Honest truth, I don't know much about Teddy Roosevelt other than the very little that was included in my AP American History textbook, whose authors had felt the need to give every president space even if they hadn't done anything (looking at you, Millard Fillmore). Thus, Teddy had gotten short shrift. I wish I had known more at the time because from this small snapshot of one point of his post-presidential life, he was a pretty interesting guy.

Reading this made me reconsider any desire I had to go visit the Amazon, even though logically I know that it's a lot easier to get around in, and there are better safety measures, and vaccinations and medicines available these days. And chances are I wouldn't have to cut down a tree and make my own canoe, or shoot monkeys in order to survive.

I'm honestly very surprised that considering everything, only three men died or were lost. It was pretty harrowing reading. I did feel that Millard took some liberties with the telling, extrapolating some things that would have been impossible to verify from primary source documents, which made my inner historian wince.

This book did spark an interest in Teddy Roosevelt and I think I will need to read some more about him. This book also introduced me to Cândido Mariano da Silva Rondon, who was unknown to me previously, and another figure that I will have to research more. ( )
  wisemetis | Dec 26, 2022 |
After Theodore Roosevelt lost his attempt to capture a third term as President in 1912 he fell into a depression. As he often did in his life, he sought out an adventure to refocus his attention and South America called to him. Candice Millard’s The River of Doubt chronicles Roosevelt’s fateful eight-month journey down the previously uncharted river where he almost lost his life. Millard does an excellent job of recounting the story using letters and other primary sources interspersed with family history and a lot of Amazon information to tell the story. The River of Doubt is an excellent nonfiction book for readers who like adventure and history. ( )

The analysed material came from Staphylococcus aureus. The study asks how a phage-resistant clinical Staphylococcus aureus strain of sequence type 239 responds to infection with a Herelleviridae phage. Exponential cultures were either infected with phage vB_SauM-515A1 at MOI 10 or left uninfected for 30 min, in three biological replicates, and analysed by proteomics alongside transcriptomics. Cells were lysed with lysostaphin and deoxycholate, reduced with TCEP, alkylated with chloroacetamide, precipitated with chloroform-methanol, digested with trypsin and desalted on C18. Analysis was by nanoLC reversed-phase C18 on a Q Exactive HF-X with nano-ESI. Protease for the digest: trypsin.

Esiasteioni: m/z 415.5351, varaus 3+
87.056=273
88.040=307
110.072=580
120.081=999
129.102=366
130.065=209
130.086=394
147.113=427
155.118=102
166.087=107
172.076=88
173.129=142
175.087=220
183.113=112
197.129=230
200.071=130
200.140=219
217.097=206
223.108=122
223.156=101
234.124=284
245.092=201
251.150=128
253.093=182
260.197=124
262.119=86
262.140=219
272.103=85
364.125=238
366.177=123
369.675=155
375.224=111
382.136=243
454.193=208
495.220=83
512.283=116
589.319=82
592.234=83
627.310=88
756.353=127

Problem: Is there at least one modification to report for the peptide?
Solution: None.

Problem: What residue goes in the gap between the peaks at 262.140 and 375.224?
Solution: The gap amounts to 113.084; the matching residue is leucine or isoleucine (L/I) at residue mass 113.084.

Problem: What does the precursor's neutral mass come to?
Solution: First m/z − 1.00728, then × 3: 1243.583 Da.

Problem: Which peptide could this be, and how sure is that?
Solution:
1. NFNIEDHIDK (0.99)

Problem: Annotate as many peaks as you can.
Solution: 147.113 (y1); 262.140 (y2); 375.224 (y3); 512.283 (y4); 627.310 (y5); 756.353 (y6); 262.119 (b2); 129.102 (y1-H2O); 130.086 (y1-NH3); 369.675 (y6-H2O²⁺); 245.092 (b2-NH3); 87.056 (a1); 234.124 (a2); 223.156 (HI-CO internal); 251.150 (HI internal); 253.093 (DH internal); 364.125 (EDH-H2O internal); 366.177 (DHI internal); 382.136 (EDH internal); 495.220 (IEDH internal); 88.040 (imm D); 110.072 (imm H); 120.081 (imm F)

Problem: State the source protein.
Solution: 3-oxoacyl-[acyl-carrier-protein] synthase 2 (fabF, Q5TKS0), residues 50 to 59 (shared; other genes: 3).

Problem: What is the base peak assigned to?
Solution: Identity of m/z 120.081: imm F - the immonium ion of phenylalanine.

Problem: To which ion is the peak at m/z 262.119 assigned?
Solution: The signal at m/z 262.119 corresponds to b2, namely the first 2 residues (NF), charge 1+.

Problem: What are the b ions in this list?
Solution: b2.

Hccpsk | Nov 15, 2022 |
“Less than eighteen months after Roosevelt’s dramatic, failed campaign for an unprecedented third term in the White House, the sweat-soaked figure before [ornithologist] Cherrie in the jungle darkness could not have been further removed from the power and privilege of his former office. Hundreds of miles from help or even any outside awareness of his ordeal, Roosevelt hovered agonizingly on the brink of death. Suffering from disease and near-starvation, and shuddering uncontrollably from fever, the man who had been the youngest and most energetic president in his nation’s history drifted in and out of delirium, too weak to sit up or even to lift his head.”